If you’re going to the Olympic Games and can pay for 100 people to go, how many athletes would you take and how many “support staff” (coaches, physios, administrators, the head of your national Olympic committee, etc.)?
There is no precise answer. However, you would definitely want to take more athletes than support staff. Extremes would be sub-optimal. Taking 100 athletes and no support staff would likely result in a much worse overall performance than if you got the balance ‘just right’? Whilst this is a question that falls into the ‘it depends’ answer category, I would expect that there is a generally accepted ‘rule of thumb’ ratio for optimal performance.
My gut tells me that it would be about 70 – 80 athletes to 20 – 30 support staff. Anything outside of this range and you’d want to be questioning whether you are doing the right thing. I would also expect that the most competitive, high-performing teams would look for ways to maximise the number of athletes and minimise the number of support staff without negatively impacting the performance of the athletes. Essentially, a sensible, well-run team would try to maximise their potential medal haul.
But what is the correct balance when it comes to an agile organisation? I have been trying to find out whether there are industry research papers, recommendations or even rules of thumb at the organizational, department or agile release train (ART) levels but have come up short*.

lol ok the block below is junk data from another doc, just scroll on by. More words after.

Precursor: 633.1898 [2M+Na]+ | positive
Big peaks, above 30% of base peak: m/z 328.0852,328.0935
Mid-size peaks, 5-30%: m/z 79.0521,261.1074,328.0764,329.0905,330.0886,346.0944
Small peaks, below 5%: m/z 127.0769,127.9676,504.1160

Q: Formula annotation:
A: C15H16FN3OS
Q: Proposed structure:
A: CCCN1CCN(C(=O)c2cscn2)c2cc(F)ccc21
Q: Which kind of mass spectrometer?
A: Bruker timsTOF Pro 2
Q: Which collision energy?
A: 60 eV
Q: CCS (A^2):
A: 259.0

* If anyone does have industry data supporting an optimal ratio (or ranges) please let me know. My attempts to get some more information on this topic was the catalyst for this article.
Athletes or Developers
There are many misnomers in the agile world. The Scrum Guide, the source of the most ‘popular’ form of agile, is responsible for several of these misnomers*, one of which is the term ‘developers’. The Scrum Guide definition is, “Developers are the people in the Scrum Team that are committed to creating any aspect of a usable Increment each Sprint.”
* Sprint is another completely illogical term. For more on this topic see Life Lessons from the Road: It’s a Jog, not a Sprint
However, the term developer still causes confusion within many software teams using Scrum as they interpret the term literally as ‘someone who writes code’ rather than generically as ‘a person doing the work’. When covering the roles of scrum master, product owner and developer with teams moving to agile ways of work, the most common question I’m asked is, “What about designers, analysts, testers and so on?” The term is even more problematic for non-software teams – and I suspect this perpetuates the misconception that agile is for software teams only.
I would propose ‘athletes’ as a much better term than ‘developers.’ Athletes are the people on the field of play. They are the only people who can win us medals, score us goals or actually get new products and solutions into the hands of our customers. In addition, it’s an inclusive term that encourages team behaviour – there’s no point being player of the match on a losing side.
If your organisation does succeed in creating autonomous, self-managing teams and you are not an athlete, then what is your role as a member of the support staff? Quite simply, it’s to create the structure and environment for the athletes to be successful. How do leaders achieve this? That’s the topic of the next article in this trilogy.
This is the first in a trilogy of articles covering athletes and agile leadership. Look out for part two (Three Hard Questions for Agile Leaders) and part three (Hard Work & Natural Talent Mean Nothing without Leadership Support)Follow Running Mann: